A friend of mine once said that you can measure the impact a person had by the number of people who spontaneously show up to their funeral.


If the online reaction to Mark/Bill’s passing is anything to go by, our online friend had a very impactful life. However short.


I don’t profess to know the circumstances of Mark’s passing. Suffice to say that he was young and it’s a tragedy. What I will say is that loneliness is a real thing and people appreciate the human contact that they get, no matter what form it takes – online/offline.


Never, ever, pass up an opportunity to communicate with a friend, drop them a line or a word of encouragement. The rise of social media, hyper-partisanship and the effects of a pandemic have all conspired to make the world a bit of a meaner and a more insular place. We need to break that trend. Reach out. Connect. Communicate. Hug each other. Virtually and in person. Heal.


Mark and Bill never hesitated to reach out to say hi, offer a word of encouragement or mend a fence after a public spat.


I know this has been said a bunch of times on Twitter this last week, but I raise a glass to Bill and to Mark – an espresso martini. Gone. Not forgotten.


And for all of you Bill and Mark followers – I leave you with this piece of seminal oil and gas investment advice, courtesy of the both of them…


“80 and 5 will let you down, just like AECO”






Prices as at June 16, 2023

  • WTI Crude: $71.60 ($70.33)
  • Western Canada Select: $57.29 ($58.20)
  • AECO Spot: $2.06
  • NYMEX Gas: 2.65 ($2.25)
  • US/Canadian Dollar: $0.758 ($0.750)


  • As at June 9, 2023, US crude oil supplies were at 467.1 million barrels, an increase of 7.9 million barrels from the previous week and an increase of 48.4 million barrels above last year.
    • The number of days oil supply in storage is 28.5 compared to 25.8 last year at this time.
    • Production was flat for the week at 12.400 million barrels per day. Production last year at the same time was 12.000 million barrels per day.
    • Imports fell to 6.381 million barrels from 6.400 million barrels per day compared to 6.985 million barrels per day last year.
    • Crude exports from the US rose to3.270 million barrels per day from 2.475 million barrels per day last week compared to 3.725 million barrels per day a year ago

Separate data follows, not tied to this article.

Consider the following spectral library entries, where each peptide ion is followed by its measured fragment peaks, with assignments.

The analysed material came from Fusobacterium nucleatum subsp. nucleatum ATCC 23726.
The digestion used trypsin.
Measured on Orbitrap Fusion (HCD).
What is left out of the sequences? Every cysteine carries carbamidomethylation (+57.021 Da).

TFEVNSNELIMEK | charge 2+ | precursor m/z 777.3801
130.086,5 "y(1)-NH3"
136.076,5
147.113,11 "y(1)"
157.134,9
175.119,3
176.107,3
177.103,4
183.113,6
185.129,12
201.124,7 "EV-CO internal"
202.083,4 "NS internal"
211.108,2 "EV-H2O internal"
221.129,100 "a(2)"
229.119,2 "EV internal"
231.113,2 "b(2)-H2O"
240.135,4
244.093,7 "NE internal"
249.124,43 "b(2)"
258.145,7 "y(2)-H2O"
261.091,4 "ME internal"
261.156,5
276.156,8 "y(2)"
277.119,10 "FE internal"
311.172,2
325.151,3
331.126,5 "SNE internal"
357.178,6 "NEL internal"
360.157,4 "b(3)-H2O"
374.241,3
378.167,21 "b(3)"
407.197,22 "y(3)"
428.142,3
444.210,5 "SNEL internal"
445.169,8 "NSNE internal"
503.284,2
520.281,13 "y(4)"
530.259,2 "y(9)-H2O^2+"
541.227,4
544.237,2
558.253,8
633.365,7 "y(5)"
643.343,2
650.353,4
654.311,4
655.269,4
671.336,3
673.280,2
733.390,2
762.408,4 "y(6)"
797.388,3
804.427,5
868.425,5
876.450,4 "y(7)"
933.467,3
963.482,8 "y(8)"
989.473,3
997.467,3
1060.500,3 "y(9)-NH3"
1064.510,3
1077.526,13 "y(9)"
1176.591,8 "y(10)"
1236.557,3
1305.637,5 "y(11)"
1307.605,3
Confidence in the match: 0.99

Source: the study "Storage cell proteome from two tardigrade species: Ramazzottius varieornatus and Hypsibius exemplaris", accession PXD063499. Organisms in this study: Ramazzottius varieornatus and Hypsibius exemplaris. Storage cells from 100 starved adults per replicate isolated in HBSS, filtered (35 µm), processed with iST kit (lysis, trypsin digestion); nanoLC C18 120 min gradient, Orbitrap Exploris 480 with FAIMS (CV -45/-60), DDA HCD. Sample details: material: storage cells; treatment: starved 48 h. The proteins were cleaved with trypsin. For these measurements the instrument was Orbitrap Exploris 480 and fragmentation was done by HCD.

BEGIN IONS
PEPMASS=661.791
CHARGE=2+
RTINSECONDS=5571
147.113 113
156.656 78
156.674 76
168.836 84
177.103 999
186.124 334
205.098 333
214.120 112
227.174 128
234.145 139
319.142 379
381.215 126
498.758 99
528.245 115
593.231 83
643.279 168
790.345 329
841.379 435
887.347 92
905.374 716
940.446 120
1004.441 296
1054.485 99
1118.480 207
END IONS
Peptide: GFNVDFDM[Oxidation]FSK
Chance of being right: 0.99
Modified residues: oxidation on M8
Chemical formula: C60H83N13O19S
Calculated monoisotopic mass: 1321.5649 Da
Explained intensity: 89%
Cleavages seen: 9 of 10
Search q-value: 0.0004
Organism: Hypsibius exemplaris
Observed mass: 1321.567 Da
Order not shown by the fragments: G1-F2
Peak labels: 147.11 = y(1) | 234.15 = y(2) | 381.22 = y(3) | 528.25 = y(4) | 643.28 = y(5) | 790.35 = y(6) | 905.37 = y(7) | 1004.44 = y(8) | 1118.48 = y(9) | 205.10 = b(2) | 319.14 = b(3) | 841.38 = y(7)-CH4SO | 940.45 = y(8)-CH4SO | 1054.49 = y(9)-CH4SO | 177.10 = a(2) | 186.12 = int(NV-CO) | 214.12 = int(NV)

• Canadian exports to the US were 3.339 million barrels a day
    • Refinery inputs fell during the during the week to 16.586 million barrels per day
  • As at June 9, 2023, US natural gas in storage was 2,634 billion cubic feet (Bcf), which is 15.5% higher than the 5-year average and about 26.5% higher than last year’s level, following an implied net increase of 84 Bcf during the report week
    • Overall U.S. natural gas consumption fell by 0.6% during the report week.
    • Production was down 0.5% for the week. Imports from Canada were down 0.5% from the week before. Exports to Mexico were decreased 3.8% for the week.
    • LNG exports totaled 79 Bcf for the week.
  • As of June 16, 2023, the Canadian rig count was up 23 at 159 (AB – 108; BC – 14; SK – 32; MB – 4; Other – 1). Rig count for the same period last year was 141.
  • US Onshore Oil rig count at June 16, 2023 is at 552, down 4 from the week prior.
  • Natural gas rigs drilling in the United States were down 5 at 130.
  • Offshore rig count was down 1 at 19.
  • US split of Oil vs Gas rigs is 80%/20%, in Canada the split is 40%/60%

Bizarro Factoid of the Week

By pausing the Baie du Nord project for at least a two years, Equinor is now the most hated thing about Norway in Canada, replacing A-Ha. Take on me, as they say.